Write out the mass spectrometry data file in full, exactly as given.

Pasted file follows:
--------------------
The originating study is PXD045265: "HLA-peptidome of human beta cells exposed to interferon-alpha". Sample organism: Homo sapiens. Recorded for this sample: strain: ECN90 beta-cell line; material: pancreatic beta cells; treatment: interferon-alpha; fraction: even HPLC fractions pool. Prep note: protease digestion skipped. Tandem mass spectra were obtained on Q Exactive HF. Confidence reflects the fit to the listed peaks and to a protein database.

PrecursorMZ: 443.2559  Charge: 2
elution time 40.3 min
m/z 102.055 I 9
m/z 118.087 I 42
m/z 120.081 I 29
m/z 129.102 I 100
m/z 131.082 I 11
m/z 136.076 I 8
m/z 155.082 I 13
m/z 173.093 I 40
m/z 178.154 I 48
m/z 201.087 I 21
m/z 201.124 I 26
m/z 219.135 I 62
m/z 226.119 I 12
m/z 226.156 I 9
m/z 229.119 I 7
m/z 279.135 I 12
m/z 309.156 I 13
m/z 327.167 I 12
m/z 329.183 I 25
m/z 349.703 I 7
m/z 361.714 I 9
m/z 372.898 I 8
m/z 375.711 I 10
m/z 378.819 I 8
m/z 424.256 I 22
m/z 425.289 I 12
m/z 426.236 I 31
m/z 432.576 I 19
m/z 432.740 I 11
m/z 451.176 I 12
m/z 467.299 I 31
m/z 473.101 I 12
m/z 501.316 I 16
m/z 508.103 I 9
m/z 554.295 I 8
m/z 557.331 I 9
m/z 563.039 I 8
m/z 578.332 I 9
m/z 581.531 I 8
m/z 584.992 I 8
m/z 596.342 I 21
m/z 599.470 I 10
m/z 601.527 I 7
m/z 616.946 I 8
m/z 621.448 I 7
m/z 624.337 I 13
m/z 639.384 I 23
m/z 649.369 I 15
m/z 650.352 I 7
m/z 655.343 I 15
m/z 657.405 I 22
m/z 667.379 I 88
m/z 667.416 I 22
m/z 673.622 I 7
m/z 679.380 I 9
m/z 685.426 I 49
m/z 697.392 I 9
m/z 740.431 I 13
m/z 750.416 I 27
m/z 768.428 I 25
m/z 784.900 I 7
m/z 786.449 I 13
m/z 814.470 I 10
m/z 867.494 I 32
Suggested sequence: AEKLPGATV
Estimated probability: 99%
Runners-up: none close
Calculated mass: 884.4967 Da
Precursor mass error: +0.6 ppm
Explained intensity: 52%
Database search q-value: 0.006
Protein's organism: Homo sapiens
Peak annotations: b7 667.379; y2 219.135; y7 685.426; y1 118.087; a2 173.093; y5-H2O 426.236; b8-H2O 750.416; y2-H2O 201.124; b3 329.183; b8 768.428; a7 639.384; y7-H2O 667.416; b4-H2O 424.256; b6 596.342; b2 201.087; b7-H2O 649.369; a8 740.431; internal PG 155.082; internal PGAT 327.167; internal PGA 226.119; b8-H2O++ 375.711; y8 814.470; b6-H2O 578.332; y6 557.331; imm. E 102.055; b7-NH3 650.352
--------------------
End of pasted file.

The originating study is PXD045265: "HLA-peptidome of human beta cells exposed to interferon-alpha". Sample organism: Homo sapiens. Recorded for this sample: strain: ECN90 beta-cell line; material: pancreatic beta cells; treatment: interferon-alpha; fraction: even HPLC fractions pool. Prep note: protease digestion skipped. Tandem mass spectra were obtained on Q Exactive HF. Confidence reflects the fit to the listed peaks and to a protein database.

PrecursorMZ: 443.2559  Charge: 2
elution time 40.3 min
m/z 102.055 I 9
m/z 118.087 I 42
m/z 120.081 I 29
m/z 129.102 I 100
m/z 131.082 I 11
m/z 136.076 I 8
m/z 155.082 I 13
m/z 173.093 I 40
m/z 178.154 I 48
m/z 201.087 I 21
m/z 201.124 I 26
m/z 219.135 I 62
m/z 226.119 I 12
m/z 226.156 I 9
m/z 229.119 I 7
m/z 279.135 I 12
m/z 309.156 I 13
m/z 327.167 I 12
m/z 329.183 I 25
m/z 349.703 I 7
m/z 361.714 I 9
m/z 372.898 I 8
m/z 375.711 I 10
m/z 378.819 I 8
m/z 424.256 I 22
m/z 425.289 I 12
m/z 426.236 I 31
m/z 432.576 I 19
m/z 432.740 I 11
m/z 451.176 I 12
m/z 467.299 I 31
m/z 473.101 I 12
m/z 501.316 I 16
m/z 508.103 I 9
m/z 554.295 I 8
m/z 557.331 I 9
m/z 563.039 I 8
m/z 578.332 I 9
m/z 581.531 I 8
m/z 584.992 I 8
m/z 596.342 I 21
m/z 599.470 I 10
m/z 601.527 I 7
m/z 616.946 I 8
m/z 621.448 I 7
m/z 624.337 I 13
m/z 639.384 I 23
m/z 649.369 I 15
m/z 650.352 I 7
m/z 655.343 I 15
m/z 657.405 I 22
m/z 667.379 I 88
m/z 667.416 I 22
m/z 673.622 I 7
m/z 679.380 I 9
m/z 685.426 I 49
m/z 697.392 I 9
m/z 740.431 I 13
m/z 750.416 I 27
m/z 768.428 I 25
m/z 784.900 I 7
m/z 786.449 I 13
m/z 814.470 I 10
m/z 867.494 I 32
Suggested sequence: AEKLPGATV
Estimated probability: 99%
Runners-up: none close
Calculated mass: 884.4967 Da
Precursor mass error: +0.6 ppm
Explained intensity: 52%
Database search q-value: 0.006
Protein's organism: Homo sapiens
Peak annotations: b7 667.379; y2 219.135; y7 685.426; y1 118.087; a2 173.093; y5-H2O 426.236; b8-H2O 750.416; y2-H2O 201.124; b3 329.183; b8 768.428; a7 639.384; y7-H2O 667.416; b4-H2O 424.256; b6 596.342; b2 201.087; b7-H2O 649.369; a8 740.431; internal PG 155.082; internal PGAT 327.167; internal PGA 226.119; b8-H2O++ 375.711; y8 814.470; b6-H2O 578.332; y6 557.331; imm. E 102.055; b7-NH3 650.352